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Cat: Namespaces and Type Annotations

2 replies on 1 page. Most recent reply: Jul 18, 2006 10:30 AM by Christopher Diggins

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Christopher Diggins

Posts: 1215
Nickname: cdiggins
Registered: Feb, 2004

Cat: Namespaces and Type Annotations (View in Weblogs)
Posted: Jul 17, 2006 2:00 AM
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Summary
The next version of the Cat programming language, contains namespaces and type annotations.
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The upcoming version of Cat, which is still undergoing testing, implements type annotations and namespaces.

The type annotation of Cat is based on the idea that every program, or subprogram, is a transition from one stack to another. For example the following is the type annotation for several of the atomic programs of Cat (the primitives if you prefer):

  + : (int int) -> (int)
  - : (int int) -> (int)
  and : (bool bool) -> (bool)
  > : (int int) -> (bool)
  pop : (any) -> ()
  dup : (any) -> (any any)
Some programs have side-effects, and these are annotated differently:
  rnd : () ~> (int)
  write : (any) ~> (any)  
A program which has no side-effects, is called a function, whereas a program with side-effects is called a subroutine.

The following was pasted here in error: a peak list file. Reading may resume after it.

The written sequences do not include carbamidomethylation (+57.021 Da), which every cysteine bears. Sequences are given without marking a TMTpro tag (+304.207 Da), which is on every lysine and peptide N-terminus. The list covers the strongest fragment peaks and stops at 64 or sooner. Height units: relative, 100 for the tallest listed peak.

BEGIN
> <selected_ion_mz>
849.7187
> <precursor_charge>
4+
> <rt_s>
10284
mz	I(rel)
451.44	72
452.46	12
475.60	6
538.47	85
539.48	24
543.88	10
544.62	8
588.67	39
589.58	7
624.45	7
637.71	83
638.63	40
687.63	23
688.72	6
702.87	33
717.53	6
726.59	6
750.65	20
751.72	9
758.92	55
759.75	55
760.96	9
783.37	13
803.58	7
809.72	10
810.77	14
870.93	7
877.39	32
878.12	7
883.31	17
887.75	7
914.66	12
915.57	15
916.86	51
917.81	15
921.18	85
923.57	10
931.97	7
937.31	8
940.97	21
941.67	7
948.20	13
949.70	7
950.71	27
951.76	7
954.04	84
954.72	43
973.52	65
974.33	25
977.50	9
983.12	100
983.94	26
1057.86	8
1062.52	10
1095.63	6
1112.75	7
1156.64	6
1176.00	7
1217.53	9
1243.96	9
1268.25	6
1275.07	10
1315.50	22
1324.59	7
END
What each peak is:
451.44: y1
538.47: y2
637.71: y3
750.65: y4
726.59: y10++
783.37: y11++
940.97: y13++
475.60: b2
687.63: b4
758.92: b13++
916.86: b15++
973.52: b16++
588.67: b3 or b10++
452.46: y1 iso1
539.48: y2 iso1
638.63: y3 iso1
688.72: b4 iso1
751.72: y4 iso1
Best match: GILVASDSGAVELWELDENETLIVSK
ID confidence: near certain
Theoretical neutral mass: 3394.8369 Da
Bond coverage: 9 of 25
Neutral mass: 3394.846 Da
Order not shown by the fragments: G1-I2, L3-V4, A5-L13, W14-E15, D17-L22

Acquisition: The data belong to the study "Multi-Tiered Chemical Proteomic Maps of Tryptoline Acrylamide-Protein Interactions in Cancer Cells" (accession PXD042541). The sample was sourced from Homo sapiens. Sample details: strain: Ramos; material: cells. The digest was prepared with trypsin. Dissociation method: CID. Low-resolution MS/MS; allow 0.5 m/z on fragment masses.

Cat now also supports scopes. A namespace is just a named scope. This addition makes it much easier to write non-trivial software using Cat.

Here is what some sample programs look like in the upcoming Cat:

define clear : (any*) ~> ()
{
  [pop] [is_stack_empty not] while
}

define simple_test : () -> (int)
{
  0 1 +
}

define nested_test : () -> (int)
{
  define f : () -> (int)
  {
    1
  }

  define plus_one : (int) -> (int)
  {
    1 +
  }

  f plus_one
}

namespace X
{
  define f : (int) -> (int)
  {
    2 +
  }
}

namespace Y
{
  define f : (int) -> (int)
  {
    3 +
  }
}

define main : () ~> ()
{
  "expect 1" write simple_test write clear
  "expect 2" write nested_test write clear
  "expect 3" write 1 X.f write clear
  "expect 4" write 1 Y.f write clear
}


Tim LS

Posts: 37
Nickname: parchandri
Registered: Jul, 2005

Re: Cat: Namespaces and Type Annotations Posted: Jul 17, 2006 9:16 PM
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I am curious about why Clear is annotated as (any*) ~> (), and not (any*) -> ().

Christopher Diggins

Posts: 1215
Nickname: cdiggins
Registered: Feb, 2004

Re: Cat: Namespaces and Type Annotations Posted: Jul 18, 2006 10:30 AM
Reply to this message Reply
> I am curious about why Clear is annotated as (any*) ~> (),
> and not (any*) -> ().

My reasoning is because it consumes a variable number of stack elements. If it called as part of a conditional, it would leave the stack in an unstable state.

Maybe this is not the right thing to do?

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